The many critiques that decry data quality have greater validity. Our CIOSE members readily acknowledge imperfections in their own non-financial structured data. Gathering, cleaning and organizing disparate data (especially unstructured data) can be a messy process. That vacuumed up from Facebook and Twitter is often nasty: It is easily gamed or otherwise distorted as in “Google Bombing.”

Another question about unstructured data is: Does it really represent 80 percent of all Big Data fodder? (That’s the popular wisdom.) One legitimate study of electronically stored data by the Data Warehousing Institute indicated that structured data represents the largest share of the storage soup at 47 percent, followed by unstructured at 31 percent and then semi-structured (e.g. XML) at 22 percent. We wonder: is all this a frivolous schema?

Industry attitudes towards legacy applications have shifted markedly in the past three years. Reasons given for disgorging the legacy snarls include the operational risks imposed by old hardware and operating systems, the cost of maintenance and support, and the inability of older technology to export information to end users and customers in an acceptably friendly fashion. Page speed latency, or the time websites take to fill consumer or employee screens, is also a compelling reason in some environments.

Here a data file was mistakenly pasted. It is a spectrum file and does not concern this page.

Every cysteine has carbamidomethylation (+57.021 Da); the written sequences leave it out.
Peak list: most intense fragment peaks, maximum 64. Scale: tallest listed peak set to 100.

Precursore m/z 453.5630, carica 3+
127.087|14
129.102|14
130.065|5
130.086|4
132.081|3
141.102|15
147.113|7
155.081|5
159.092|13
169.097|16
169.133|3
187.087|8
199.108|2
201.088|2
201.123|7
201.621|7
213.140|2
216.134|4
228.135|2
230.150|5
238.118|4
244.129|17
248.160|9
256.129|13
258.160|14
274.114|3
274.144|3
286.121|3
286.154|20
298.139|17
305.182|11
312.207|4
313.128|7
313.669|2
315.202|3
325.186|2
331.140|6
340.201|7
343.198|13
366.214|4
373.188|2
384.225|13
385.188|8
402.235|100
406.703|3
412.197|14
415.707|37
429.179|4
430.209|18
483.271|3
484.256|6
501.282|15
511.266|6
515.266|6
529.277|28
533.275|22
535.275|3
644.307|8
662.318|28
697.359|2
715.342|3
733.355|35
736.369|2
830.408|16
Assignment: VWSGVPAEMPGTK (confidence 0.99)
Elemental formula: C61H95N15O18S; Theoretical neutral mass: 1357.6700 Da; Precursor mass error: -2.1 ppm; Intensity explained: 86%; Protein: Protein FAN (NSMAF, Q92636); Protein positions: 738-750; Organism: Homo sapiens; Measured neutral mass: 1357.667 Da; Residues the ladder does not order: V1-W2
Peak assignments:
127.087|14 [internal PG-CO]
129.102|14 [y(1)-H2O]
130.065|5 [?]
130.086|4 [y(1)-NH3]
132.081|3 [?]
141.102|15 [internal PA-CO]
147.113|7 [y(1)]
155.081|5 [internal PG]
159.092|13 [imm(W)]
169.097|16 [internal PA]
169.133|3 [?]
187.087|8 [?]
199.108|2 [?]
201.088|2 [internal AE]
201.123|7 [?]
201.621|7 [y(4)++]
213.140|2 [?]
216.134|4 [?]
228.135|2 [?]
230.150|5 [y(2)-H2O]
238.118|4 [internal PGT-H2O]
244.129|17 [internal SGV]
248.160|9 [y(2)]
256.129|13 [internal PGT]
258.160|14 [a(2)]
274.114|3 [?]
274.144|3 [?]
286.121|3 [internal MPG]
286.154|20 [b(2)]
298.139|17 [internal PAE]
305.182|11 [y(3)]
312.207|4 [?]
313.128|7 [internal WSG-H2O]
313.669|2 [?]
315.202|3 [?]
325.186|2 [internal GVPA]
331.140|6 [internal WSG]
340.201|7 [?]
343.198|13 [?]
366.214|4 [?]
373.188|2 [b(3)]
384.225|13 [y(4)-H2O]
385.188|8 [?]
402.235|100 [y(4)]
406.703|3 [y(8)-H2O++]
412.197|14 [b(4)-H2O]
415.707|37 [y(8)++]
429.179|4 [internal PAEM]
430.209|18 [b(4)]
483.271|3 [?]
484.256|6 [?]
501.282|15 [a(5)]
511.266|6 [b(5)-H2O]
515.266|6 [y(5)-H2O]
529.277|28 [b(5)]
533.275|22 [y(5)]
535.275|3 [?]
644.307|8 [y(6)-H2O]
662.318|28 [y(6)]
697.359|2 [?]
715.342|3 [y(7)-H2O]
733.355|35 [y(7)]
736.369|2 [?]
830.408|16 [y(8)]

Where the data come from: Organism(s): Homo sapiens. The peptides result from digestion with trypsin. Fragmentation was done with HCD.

Latency targets that meet the evolving expectations of consumers as well as employees (who share consumer expectations) have been plummeting for years. A two-second target was a 2009 Forrester recommendation; indeed, a Tagman study two years later showed 47 percent of consumers “expect a page to load in two seconds or less.” After two seconds, the conversion rate at which users click through banner ads to a product description declines noticeably. For every additional second, click-throughs fell by seven percent and revenues dropped by a small but discernible one percent.

Clearly, today’s shoppers have very twitchy attention spans. An Aberdeen study showed “A one second delay in page load time equals 11 percent fewer page views, a 16 percent decrease in customer satisfaction, and a 7 percent loss in conversions.” By 2014, Google engineers found users frustrated after just 400 milliseconds; they’ll likely decamp to a competitor whose website is just 250 millisecond faster. The times … they are accelerating.

Paradoxically, actual latency is lengthening as pages are enriched by multiple hosts, film and deeper/jazzier graphics. In summer 2013, Radware’s annual survey of retail websites showed that latency had worsened by 14 percent over the prior year. The next Radware survey showed “the median webpage takes 9.3 seconds to load – a 21 percent slowdown in the last twelve months” from 7.7 seconds. Ominously, “the majority of online shoppers abandon a page after waiting three seconds for it to load.” There’s obviously a clear tradeoff between delivering screen richness and reducing page latency. Especially since 79 percent of consumers who abandon a slow site are unlikely to return – ever!